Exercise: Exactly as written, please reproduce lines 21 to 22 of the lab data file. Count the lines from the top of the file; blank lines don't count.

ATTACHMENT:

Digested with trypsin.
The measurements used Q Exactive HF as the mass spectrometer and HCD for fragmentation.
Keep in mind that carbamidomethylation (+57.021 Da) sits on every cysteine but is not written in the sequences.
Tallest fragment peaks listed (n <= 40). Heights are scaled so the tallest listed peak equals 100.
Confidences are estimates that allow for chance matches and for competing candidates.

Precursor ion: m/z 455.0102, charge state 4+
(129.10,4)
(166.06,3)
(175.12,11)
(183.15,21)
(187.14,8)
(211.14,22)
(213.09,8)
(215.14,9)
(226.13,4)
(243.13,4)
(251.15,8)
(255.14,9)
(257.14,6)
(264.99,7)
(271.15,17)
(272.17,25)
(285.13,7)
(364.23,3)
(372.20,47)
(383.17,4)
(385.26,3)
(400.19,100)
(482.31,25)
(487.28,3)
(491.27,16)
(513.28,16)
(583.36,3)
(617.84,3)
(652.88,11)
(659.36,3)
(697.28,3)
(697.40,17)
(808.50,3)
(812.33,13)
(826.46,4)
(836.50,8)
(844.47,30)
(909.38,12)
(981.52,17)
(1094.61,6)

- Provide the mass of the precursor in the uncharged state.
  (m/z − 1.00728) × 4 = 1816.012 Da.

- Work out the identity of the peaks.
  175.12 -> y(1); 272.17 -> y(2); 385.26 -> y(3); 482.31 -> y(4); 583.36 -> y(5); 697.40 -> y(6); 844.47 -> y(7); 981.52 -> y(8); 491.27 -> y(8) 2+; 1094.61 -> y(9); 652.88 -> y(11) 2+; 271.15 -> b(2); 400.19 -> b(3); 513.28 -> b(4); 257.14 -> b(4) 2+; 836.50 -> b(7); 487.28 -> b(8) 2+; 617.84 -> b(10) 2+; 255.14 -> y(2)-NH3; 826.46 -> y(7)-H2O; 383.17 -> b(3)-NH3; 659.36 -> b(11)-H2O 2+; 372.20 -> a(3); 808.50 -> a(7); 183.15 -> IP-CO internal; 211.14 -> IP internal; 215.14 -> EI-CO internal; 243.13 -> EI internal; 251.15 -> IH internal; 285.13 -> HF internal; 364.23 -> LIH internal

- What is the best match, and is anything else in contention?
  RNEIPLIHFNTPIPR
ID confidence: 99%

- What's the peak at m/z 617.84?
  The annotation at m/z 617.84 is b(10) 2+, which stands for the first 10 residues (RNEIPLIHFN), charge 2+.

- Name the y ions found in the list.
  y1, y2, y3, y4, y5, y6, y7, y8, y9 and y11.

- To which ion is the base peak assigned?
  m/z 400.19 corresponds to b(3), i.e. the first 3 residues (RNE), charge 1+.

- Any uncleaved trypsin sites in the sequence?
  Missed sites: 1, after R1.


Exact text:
(271.15,17)
(272.17,25)